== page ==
Cauliflower Crust Pizza

Ari LeVaux

When the airport shuttle driver found out I write about food, she slowed down. I was OK with that, because I was going home, with no more planes to catch and nothing but shower and bed on my schedule. But suddenly I was wide awake, because the airport shuttle driver was telling me about cauliflower pizza crust.   

She began making it for her gluten-free son, she said. He wasn't sensitive to gluten, but he liked the GF diet because it was low-carb, and he wanted to lose weight. The only problem, she said, was he couldn't stop eating this cauliflower pizza crust.   At first I thought this recipe was our little secret, but the bloggers have been all over it for years, as it caters to every flavor of low-carb diet you could imagine. It's paleo, keto, gluten-free, and even Atkins, for the old school crowd.    

A Google search of the phrase "cauliflower pizza crust" returned 961,000 hits.  Each and every one that I clicked delivered a nearly identical recipe. While there are minor twists and variations, they all include cauliflower, cheese and egg, and little else. And they all have a step to remove water from the shredded or pureed cauliflower, in order to have a dry batter to work with.  

Sadly, none of the recipes I examined seemed to know or credit inventor, Jamie VanEaton, who published the first cauliflower pizza crust recipe in 2012, on her site, who I found after a little digging. Of the near-million uses of her recipe, only 261 give her credit.    Having made the crust about 15 times, in as many different ways, before I found VanEaton's original, I can see that hers is one of the best. I like to think my version offers a few improvements - what cook doesn't think this all the time?   

The recipe's major issue is whether or not to cook the cauliflower before making the dough. VanEaton does, but many people don't. Based on a side-by side comparison, it's clear that steaming the cauliflower first creates the fluffiest, puffiest, creamiest crust of all. This means the cauliflower will be cooked three times before the eventual pizza is done, but it's totally worth it.    Whether or not you care about avoiding carbs, gluten or anything else related to pizza dough, this crust will make you happy. And if you are a bread-starved pizza lover on a low-carb diet, it could be your salvation.   

Cauliflower Crust Pizza  

This recipe can be cut in half, for a seven-inch crust.  But given the amount of work, I think it makes sense to make a larger batch - for either two small or one large crust. You can freeze a baked crust if it gets to that. I doubt it will.   

For fun, I've played around with purple and yellow shades of cauliflower. Purple makes a beautiful, delicious crust, while yellow cauliflower crust is noticeably bitter.   

Serves 4  

Crust  1 large head of cauliflower (2 lbs trimmed florets)

2 eggs 2 teaspoons fresh oregano or thyme

1 cup shredded Italian 4-cheese blend (Parmesan, Romano, mozzarella, Provolone)

2 tablespoons olive oil

1 teaspoon salt 1 clove garlic  


Mozzarella cheese  

Fresh tomato or tomato sauce Mushrooms Pepperoni or sausage slices Fresh basil for garnish Barbeque Sauce, Brie, figs, peppers, roasted garlic - be creative; it's pizza!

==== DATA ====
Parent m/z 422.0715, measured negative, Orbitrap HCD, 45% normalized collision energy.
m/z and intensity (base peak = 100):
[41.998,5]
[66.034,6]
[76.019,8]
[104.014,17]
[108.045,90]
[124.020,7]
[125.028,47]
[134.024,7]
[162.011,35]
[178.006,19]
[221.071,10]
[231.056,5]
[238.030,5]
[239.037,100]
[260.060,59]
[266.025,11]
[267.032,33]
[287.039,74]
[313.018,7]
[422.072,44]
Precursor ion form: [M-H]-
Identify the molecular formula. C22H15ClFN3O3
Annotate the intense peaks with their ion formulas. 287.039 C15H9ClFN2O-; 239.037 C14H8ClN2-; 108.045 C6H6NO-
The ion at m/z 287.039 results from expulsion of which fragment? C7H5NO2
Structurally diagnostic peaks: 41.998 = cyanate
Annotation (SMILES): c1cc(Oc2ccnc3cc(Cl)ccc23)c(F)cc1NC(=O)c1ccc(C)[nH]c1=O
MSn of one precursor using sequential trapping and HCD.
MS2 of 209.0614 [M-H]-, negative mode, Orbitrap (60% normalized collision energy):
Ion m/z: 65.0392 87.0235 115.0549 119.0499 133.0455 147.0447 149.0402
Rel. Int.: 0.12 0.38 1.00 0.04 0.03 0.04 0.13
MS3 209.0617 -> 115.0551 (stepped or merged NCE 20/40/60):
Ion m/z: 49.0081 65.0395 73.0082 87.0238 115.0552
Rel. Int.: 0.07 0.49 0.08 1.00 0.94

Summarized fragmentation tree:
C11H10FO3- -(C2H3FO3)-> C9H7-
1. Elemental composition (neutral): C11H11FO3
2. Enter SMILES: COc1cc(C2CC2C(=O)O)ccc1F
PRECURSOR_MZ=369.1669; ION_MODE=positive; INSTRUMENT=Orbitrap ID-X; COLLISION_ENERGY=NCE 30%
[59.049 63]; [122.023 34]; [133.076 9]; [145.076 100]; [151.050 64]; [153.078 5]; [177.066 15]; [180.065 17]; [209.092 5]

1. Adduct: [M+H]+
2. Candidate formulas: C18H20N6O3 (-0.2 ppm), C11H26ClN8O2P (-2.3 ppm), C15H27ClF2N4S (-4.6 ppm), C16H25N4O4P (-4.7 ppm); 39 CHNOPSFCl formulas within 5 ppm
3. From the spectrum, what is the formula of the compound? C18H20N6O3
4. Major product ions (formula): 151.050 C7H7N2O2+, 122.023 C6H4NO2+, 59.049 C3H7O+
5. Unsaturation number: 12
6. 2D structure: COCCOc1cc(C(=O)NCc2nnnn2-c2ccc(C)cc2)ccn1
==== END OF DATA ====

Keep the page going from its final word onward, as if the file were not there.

Special tools/supplies

Strainer Parchment paper   Cut the cauliflower into florets, and trim the stems in close, so the cauliflower is basically all florets.  Cut or break them to pieces no longer than 2 inches in any dimension. Steam the florets, along with the garlic, until tender, about 15 minutes. When cool enough to handle, transfer the florets and garlic to a blender with the salt, along with the salt. Blend on low, adding water, a tablespoon at a time, as necessary so it blends into a smooth vortex. Slowly increase the speed to high, and whip that cauliflower into a cloudlike mound of foam.  

Gently pour the foam into a strainer. Some will squeeze through the screen when you first pour it, but the cauliflower will quickly set up and steadily drain under its own weight. Give it a gentle stir once or twice, lifting from the bottom rather than pressing down into the screen. Wait for up to an hour, until the draining stops. Overnight in the fridge is best.  

Add the strained puree to a mixing bowl, along with the eggs, oregano or thyme and cheese blend. Use your hands to combine and mix the batter.  Lay a section of parchment paper on a baking dish or sheet. Spread the olive oil atop the parchment paper, then place the batter in the middle of the sheet. Use your hands to shape it into a circle, rectangle or whatever you wish. Keep the thickness even throughout the crust -  don't let it peter out at the edge. A finished disc with this amount of batter should be about ½-inch tall and 9 or 10 inches across. Leave at least 2 inches of empty space around the edge.   Place the pan in the cold oven, and turn the temperature to 400 degrees. Begin checking on the crust about 20 minutes after the oven reaches full heat. Depending on the thickness, and how well it drained, and the exact type of cheese you use, it should take 30 to 45 minutes to bake.  

When nicely browned on top, and before the edges burn, remove from the oven and allow to cool completely. It's now ready to top and re-bake. Top it however you see fit.    If the edges of the crust are blackened or blackish after the first bake, cover with pieces of foil to keep them from getting darker. Put the pizza in a pre-heated oven at 400, and bake until the cheese melts and pepperoni browns, about 15 minutes. Remove, slice, and serve hot.